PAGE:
Trudeau to Reiterate Canada’s Commitment to NATO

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Written by Paul Nash

When Canada’s Prime Minister Justin Trudeau announced he would attend the 2018 NATO Summit in Brussels, he pledged to use the opportunity to reiterate Canada’s “commitment to playing an active role in the Alliance,” as well as “a strong and constructive role in the world.”

“NATO,” Trudeau said in a press release, “is a cornerstone of Canada’s international security policy, “and an important alliance as we look for more stability in a world going through rapid change. I look forward to meeting with leaders from NATO member states in Belgium to deepen our already strong relationships, and to discuss what more we can and must do to advance peace and security for our citizens and people around the world.”

Ahead of the NATO summit, U.S. President Donald Trump, in a letter to Trudeau, called on Canada to increase its military spending to $44 billion a year. Canada currently spends C$25 billion a year on its military, which represents approximately 1.2 percent of its GDP.

In his June 19 letter to Trudeau, Trump claimed that Canada is undermining NATO’s strength by failing to fulfill a pledge made in 2014 by Canada’s previous Conservative government under former Prime Minister Stephen Harper, to increase the country’s military spending to NATO’s non-binding target rate for members of two percent of GDP.

“There is growing frustration in the United States,” Trump wrote, “with North Atlantic Treaty Organization allies like Canada that have not increased defense spending as promised.”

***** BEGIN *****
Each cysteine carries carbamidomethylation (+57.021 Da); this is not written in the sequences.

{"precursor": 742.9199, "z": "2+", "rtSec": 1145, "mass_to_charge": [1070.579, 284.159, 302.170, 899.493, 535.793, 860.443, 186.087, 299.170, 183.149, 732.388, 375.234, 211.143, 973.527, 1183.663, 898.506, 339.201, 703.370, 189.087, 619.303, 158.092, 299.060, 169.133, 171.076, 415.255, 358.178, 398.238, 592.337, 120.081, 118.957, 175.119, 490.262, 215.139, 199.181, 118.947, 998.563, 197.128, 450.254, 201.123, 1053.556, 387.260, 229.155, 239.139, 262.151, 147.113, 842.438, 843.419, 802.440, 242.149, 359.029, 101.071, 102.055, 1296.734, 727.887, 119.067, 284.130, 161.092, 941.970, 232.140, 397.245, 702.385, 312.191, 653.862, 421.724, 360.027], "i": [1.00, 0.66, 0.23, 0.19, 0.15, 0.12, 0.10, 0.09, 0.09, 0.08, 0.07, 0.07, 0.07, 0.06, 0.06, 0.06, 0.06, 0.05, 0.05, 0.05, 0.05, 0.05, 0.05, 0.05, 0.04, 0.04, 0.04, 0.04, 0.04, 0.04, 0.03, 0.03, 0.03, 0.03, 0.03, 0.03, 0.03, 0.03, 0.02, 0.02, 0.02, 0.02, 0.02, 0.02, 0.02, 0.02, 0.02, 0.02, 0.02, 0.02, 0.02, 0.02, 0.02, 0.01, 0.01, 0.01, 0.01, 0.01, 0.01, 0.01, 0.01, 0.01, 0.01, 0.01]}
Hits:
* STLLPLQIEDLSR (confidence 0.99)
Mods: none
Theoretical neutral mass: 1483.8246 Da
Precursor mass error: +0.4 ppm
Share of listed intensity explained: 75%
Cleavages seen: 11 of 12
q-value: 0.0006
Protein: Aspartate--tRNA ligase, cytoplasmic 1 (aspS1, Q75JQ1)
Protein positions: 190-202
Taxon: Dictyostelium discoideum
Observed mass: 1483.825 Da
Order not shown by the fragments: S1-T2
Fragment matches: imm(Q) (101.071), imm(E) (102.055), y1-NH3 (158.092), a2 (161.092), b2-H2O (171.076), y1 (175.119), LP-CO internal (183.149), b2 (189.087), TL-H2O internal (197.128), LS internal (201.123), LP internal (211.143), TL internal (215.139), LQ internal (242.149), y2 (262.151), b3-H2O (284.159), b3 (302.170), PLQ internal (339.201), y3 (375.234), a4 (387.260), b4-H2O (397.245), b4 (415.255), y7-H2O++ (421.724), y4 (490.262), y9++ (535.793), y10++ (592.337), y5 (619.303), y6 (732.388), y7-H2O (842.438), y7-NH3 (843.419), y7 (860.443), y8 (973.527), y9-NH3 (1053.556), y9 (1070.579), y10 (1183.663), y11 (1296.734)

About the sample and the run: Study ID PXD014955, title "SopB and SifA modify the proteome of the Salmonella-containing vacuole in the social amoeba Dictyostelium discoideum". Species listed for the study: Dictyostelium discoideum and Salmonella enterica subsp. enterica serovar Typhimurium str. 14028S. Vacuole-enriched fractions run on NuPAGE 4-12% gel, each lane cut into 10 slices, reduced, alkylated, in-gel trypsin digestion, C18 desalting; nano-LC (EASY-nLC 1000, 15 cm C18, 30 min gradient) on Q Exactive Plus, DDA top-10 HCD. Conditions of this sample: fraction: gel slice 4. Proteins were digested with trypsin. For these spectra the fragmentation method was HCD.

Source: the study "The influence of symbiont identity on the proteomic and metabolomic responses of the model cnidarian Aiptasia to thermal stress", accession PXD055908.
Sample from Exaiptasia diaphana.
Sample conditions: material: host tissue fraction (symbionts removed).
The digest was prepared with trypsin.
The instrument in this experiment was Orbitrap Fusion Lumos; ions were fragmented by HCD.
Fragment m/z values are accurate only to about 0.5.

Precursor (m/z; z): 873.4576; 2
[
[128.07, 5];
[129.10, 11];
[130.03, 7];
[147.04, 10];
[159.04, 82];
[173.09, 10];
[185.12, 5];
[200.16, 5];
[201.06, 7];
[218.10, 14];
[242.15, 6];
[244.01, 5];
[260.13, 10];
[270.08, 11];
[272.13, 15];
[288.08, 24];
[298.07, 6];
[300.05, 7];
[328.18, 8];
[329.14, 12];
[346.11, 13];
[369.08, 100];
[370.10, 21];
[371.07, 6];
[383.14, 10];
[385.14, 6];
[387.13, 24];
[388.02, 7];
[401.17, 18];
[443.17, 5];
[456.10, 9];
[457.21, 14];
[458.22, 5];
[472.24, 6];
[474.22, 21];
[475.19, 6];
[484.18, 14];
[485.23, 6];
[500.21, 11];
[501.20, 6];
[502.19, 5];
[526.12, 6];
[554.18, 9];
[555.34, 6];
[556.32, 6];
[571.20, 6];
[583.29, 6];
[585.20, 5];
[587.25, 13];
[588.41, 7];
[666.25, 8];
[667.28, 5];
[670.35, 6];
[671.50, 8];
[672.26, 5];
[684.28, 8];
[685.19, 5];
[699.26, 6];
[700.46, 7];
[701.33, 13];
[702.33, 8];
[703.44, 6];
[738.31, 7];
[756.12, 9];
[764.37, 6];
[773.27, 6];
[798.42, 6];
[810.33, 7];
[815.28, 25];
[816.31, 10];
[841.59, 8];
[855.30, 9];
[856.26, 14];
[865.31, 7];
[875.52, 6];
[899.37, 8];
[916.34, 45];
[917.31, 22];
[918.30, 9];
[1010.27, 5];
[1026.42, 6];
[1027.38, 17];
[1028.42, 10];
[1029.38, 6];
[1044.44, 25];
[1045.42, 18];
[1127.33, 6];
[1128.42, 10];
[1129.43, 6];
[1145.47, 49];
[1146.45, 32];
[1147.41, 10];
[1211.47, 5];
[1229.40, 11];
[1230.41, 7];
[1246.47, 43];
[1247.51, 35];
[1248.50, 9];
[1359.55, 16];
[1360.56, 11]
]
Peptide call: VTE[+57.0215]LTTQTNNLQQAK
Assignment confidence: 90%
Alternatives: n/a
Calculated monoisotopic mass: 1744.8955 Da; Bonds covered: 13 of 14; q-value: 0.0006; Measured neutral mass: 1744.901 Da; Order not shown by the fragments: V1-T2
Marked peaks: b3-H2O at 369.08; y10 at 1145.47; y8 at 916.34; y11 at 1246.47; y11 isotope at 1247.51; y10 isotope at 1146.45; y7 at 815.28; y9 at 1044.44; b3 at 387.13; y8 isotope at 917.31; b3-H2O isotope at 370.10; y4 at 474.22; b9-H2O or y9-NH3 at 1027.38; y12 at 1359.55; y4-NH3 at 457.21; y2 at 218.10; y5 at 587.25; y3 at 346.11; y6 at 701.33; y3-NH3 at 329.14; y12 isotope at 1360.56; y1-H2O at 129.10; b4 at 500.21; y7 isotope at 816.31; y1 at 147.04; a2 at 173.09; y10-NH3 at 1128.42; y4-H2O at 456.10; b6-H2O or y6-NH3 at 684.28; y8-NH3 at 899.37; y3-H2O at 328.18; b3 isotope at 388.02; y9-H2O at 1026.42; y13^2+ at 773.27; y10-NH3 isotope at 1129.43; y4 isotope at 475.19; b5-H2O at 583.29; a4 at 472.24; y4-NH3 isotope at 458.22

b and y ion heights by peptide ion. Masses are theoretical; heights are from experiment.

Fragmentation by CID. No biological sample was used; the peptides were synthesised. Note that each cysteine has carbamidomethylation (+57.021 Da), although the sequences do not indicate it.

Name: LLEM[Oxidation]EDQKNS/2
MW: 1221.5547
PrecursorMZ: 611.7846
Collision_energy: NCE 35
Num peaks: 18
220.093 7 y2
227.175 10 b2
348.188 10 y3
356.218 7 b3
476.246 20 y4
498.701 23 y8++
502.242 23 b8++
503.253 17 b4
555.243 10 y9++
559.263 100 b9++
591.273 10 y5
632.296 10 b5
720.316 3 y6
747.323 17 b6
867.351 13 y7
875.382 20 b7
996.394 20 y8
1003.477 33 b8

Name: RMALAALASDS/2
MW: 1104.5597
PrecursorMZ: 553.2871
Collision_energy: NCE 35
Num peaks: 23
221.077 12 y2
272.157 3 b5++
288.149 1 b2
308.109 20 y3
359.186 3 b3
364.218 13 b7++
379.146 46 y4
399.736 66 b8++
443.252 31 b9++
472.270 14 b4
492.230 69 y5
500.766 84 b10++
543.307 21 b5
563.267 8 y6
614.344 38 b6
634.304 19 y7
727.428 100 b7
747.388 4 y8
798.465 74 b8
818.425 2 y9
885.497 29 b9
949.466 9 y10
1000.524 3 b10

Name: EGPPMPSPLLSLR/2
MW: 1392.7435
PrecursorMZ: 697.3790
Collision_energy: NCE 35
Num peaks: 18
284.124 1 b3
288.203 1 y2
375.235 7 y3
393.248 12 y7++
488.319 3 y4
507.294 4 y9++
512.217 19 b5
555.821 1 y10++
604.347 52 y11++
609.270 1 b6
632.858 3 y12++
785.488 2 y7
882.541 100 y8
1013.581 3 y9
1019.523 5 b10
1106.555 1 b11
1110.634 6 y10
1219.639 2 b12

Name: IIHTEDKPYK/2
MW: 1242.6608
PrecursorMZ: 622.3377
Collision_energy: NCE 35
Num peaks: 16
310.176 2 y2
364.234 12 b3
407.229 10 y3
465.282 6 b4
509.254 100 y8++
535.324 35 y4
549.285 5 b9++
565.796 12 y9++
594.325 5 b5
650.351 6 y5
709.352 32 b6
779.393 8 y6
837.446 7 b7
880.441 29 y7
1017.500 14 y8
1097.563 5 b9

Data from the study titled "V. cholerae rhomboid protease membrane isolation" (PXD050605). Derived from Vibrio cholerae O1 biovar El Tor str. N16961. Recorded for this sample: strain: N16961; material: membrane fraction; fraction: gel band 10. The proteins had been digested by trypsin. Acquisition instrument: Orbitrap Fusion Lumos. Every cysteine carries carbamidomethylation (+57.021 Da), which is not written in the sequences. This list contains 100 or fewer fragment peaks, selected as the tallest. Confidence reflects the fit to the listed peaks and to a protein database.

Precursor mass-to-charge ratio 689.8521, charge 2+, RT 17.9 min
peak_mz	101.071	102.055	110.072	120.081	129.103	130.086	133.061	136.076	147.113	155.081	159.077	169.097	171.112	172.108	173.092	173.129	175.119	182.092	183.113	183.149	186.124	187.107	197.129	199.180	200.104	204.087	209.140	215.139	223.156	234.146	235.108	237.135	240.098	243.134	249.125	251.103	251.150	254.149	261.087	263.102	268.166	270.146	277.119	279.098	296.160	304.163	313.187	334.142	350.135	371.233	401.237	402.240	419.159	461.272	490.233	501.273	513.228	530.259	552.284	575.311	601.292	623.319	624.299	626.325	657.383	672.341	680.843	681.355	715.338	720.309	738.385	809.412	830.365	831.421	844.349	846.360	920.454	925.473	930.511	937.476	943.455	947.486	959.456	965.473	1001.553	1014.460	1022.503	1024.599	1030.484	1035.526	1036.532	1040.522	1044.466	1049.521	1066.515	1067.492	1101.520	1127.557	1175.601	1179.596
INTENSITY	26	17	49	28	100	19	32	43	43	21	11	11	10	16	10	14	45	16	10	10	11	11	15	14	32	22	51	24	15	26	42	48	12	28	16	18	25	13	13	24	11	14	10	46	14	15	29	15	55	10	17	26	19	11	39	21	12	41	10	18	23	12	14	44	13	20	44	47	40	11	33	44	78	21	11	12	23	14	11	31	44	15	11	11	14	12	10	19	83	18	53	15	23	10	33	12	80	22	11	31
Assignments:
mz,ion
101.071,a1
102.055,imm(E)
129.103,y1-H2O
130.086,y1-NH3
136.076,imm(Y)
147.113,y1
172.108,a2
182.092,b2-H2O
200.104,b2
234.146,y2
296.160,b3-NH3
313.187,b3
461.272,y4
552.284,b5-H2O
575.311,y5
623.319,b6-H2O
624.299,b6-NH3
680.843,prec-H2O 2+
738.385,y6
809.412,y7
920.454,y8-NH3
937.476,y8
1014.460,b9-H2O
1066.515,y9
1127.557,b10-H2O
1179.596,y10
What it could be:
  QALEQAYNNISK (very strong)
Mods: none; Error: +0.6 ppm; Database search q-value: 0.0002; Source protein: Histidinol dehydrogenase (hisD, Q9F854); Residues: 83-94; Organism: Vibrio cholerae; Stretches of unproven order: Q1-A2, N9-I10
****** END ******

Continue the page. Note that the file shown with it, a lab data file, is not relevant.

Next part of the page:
In Canada’s most recent Defense Policy, published in 2017 under the title “Strong, Secure, Engaged,” Trudeau’s Liberal government outlines its commitment to an increase in military spending over the next ten years from C$18.9 billion per year (on a cash basis) in 2016-17 to $32.7 billion per year by 2026-27.

Renee Filiatrault, a spokeswoman for Canada’s Defense Minister Harjit Sajjan, said that the Trudeau government’s planned spending increase has been “rigorously costed, is fully funded, and serves Canada’s defense needs.” She added: “It also upholds [Canada’s] long-standing role as an active contributor to global peace and security.”

Filiatrsult also said: “Canada is proud to have contributed to every NATO operation since the founding of the alliance more than six decades ago.”

Canada, together with 11 other countries, was a founding member of NATO in 1949.

Filiatrsult added: “Canada’s participation in NATO operations around the world is a tangible signal of [the country’s commitment to the trans-Atlantic alliance.”

In his letter to Trudeau, Trump praised Canada’s global defense contributions in trouble spots such as Iraq, Syria, Libya and Afghanistan (where Canada participated in the NATO-led International Security Assistance Force [ISAF] in Kabul and later assumed responsibility for counterinsurgency operations in Kandahar province), in addition to Canada’s strong contributions to various United Nations peacekeeping missions around the globe. He also describes Canada as “one of our most capable allies and a leader in worldwide security,” adding, however, that Canada’s “continued defense spending of less than two percent undermines the security of the alliance and provides validation for other allies that also are not meeting their defense spending commitments.”

Canada’s Department of Defense says that the government’s currently planned spending increases are expected to “provide the Canadian Armed Forces with the force size and equipment required to achieve excellence across the full spectrum of military operations, from humanitarian assistance and disaster relief, to peacekeeping, to combat.”